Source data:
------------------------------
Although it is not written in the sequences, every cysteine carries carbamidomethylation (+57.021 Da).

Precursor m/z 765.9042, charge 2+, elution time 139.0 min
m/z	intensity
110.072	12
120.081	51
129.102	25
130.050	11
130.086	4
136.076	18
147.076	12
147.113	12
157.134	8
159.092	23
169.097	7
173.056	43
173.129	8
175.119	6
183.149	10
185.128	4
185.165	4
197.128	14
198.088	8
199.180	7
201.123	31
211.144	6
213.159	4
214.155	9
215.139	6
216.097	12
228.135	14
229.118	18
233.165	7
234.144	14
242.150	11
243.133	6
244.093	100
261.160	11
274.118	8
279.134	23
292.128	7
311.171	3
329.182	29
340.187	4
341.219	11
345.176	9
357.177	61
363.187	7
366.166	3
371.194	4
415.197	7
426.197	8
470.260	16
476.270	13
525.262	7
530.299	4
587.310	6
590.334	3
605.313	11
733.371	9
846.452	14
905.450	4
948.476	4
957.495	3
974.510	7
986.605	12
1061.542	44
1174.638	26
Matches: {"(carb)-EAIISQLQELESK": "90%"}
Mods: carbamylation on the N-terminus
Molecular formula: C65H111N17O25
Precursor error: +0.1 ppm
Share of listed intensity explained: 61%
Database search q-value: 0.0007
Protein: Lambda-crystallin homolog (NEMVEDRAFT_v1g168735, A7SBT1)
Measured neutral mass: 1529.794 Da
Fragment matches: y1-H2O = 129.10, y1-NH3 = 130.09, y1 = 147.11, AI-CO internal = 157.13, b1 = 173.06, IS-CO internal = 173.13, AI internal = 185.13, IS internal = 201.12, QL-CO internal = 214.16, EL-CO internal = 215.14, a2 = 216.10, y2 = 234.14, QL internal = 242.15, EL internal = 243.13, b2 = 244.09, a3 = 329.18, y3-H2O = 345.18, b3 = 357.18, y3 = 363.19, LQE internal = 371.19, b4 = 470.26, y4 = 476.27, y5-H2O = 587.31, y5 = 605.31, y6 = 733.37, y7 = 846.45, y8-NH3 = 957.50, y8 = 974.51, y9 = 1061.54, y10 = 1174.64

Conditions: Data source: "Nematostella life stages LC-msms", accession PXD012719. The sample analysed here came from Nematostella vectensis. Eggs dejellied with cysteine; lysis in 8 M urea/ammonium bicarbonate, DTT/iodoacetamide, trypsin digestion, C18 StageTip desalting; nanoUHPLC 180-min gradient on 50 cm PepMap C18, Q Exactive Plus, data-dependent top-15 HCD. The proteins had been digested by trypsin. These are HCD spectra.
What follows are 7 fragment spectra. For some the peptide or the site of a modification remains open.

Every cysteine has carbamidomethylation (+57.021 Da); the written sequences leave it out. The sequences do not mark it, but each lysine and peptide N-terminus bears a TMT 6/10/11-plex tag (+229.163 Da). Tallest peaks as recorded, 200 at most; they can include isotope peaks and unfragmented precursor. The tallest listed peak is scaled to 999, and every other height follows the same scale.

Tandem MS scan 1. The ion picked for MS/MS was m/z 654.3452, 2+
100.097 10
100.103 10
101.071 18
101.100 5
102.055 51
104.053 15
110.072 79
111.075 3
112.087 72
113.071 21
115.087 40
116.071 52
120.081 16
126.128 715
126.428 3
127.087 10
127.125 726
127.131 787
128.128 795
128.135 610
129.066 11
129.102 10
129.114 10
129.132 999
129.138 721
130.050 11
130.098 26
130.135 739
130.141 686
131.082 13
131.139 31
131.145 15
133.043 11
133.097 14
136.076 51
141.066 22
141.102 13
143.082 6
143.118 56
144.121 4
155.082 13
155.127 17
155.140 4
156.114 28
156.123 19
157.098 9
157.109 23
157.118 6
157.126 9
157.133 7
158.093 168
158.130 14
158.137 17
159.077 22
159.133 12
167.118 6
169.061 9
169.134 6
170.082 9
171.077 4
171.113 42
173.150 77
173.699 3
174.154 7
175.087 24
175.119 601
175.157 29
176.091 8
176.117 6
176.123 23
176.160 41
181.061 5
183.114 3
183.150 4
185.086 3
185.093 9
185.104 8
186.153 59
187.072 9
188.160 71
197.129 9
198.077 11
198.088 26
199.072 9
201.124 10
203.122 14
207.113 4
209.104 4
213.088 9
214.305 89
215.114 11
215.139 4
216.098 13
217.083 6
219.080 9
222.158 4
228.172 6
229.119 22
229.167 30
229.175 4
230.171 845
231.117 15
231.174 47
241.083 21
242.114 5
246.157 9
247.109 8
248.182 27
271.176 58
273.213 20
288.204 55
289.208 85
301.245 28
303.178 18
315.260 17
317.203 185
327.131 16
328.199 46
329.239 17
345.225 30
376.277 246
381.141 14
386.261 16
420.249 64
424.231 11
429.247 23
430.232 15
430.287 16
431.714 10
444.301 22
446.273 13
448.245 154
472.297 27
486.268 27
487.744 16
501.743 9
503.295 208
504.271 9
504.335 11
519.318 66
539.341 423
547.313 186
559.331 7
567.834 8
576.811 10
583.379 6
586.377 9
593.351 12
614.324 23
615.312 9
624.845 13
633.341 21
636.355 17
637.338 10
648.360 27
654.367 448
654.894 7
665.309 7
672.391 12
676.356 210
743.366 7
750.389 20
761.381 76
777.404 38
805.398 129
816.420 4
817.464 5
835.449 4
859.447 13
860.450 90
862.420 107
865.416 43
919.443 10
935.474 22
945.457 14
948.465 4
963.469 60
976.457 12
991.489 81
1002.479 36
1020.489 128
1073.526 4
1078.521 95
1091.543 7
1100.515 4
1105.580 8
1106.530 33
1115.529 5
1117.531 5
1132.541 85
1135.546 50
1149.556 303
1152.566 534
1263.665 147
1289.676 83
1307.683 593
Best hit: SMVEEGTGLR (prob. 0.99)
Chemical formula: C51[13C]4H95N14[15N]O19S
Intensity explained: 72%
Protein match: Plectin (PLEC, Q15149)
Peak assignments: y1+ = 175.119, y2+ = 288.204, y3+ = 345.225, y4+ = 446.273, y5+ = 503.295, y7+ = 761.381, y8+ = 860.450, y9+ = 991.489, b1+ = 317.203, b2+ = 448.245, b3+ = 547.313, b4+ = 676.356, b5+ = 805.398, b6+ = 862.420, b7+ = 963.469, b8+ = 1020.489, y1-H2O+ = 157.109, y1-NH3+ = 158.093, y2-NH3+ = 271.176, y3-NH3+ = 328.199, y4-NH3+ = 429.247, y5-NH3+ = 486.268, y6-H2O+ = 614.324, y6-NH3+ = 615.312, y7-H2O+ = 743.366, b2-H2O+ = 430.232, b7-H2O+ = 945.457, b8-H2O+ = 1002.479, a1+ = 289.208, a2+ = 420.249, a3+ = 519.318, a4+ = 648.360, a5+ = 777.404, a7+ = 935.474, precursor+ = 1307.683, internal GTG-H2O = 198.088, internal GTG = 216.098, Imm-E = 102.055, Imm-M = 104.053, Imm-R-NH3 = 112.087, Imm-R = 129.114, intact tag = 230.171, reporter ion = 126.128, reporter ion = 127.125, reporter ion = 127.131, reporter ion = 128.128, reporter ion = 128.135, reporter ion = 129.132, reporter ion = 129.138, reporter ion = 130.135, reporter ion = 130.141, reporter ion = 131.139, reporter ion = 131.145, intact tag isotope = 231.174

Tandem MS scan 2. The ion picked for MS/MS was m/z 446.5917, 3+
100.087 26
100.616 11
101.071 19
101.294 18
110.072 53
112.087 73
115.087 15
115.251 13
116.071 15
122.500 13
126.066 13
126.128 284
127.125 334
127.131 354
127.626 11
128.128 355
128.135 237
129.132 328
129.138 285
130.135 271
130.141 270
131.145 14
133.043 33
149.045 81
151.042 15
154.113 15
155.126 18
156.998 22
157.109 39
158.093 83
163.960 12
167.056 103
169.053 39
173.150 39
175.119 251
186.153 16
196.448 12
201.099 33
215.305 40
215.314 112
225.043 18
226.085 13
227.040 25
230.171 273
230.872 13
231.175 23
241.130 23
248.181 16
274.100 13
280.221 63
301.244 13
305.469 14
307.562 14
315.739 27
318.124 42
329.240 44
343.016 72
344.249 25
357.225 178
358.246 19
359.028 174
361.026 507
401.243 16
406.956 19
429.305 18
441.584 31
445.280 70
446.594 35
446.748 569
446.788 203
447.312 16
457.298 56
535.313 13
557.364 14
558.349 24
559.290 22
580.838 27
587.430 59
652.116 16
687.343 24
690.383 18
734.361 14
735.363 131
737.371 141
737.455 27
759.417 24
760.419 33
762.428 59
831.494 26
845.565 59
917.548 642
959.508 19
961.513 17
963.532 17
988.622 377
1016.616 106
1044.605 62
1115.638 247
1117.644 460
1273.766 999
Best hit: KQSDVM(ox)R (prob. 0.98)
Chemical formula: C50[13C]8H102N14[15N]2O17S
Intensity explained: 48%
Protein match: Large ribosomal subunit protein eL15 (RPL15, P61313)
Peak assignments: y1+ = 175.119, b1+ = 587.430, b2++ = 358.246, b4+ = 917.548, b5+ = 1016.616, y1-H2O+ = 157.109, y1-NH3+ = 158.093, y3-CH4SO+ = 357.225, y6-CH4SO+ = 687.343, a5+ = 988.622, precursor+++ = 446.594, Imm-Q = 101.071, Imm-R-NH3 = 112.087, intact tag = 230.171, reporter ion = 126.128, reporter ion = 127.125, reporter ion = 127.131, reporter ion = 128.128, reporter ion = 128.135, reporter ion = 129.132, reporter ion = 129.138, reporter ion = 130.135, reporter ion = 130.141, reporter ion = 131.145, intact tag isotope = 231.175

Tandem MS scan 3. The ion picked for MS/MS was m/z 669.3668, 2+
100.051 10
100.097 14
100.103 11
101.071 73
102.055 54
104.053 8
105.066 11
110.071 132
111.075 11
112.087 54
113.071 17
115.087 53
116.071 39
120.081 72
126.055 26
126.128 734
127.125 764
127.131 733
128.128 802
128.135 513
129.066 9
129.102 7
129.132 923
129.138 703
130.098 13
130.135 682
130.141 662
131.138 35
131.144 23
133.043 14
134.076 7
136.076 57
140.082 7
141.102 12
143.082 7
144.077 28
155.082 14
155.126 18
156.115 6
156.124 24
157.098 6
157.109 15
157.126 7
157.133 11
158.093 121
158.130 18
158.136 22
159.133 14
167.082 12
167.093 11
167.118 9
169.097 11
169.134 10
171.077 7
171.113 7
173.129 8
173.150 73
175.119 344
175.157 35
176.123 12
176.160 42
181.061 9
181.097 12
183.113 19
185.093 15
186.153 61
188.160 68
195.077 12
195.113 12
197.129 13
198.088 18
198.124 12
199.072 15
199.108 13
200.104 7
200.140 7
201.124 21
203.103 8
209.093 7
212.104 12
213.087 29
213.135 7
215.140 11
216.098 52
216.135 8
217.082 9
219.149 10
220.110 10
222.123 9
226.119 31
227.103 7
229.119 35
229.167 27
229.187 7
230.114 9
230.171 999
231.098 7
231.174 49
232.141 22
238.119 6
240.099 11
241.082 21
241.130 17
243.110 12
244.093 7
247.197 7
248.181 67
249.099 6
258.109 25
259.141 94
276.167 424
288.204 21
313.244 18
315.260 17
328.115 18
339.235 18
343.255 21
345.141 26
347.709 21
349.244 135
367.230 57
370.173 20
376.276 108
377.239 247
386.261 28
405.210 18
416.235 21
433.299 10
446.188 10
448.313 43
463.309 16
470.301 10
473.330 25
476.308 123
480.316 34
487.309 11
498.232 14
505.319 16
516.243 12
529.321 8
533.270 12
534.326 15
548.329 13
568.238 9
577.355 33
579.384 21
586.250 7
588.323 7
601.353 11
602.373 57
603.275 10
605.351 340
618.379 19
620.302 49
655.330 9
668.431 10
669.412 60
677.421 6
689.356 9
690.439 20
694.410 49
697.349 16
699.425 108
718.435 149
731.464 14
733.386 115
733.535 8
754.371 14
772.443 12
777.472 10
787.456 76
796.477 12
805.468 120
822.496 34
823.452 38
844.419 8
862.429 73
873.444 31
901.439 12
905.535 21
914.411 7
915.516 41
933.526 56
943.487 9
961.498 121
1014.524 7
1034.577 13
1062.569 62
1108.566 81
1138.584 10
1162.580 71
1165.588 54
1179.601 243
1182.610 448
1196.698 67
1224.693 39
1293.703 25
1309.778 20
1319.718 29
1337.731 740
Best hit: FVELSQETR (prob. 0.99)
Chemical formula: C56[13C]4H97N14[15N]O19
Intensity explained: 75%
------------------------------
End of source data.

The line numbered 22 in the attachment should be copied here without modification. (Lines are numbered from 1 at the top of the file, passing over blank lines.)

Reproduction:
198.088	8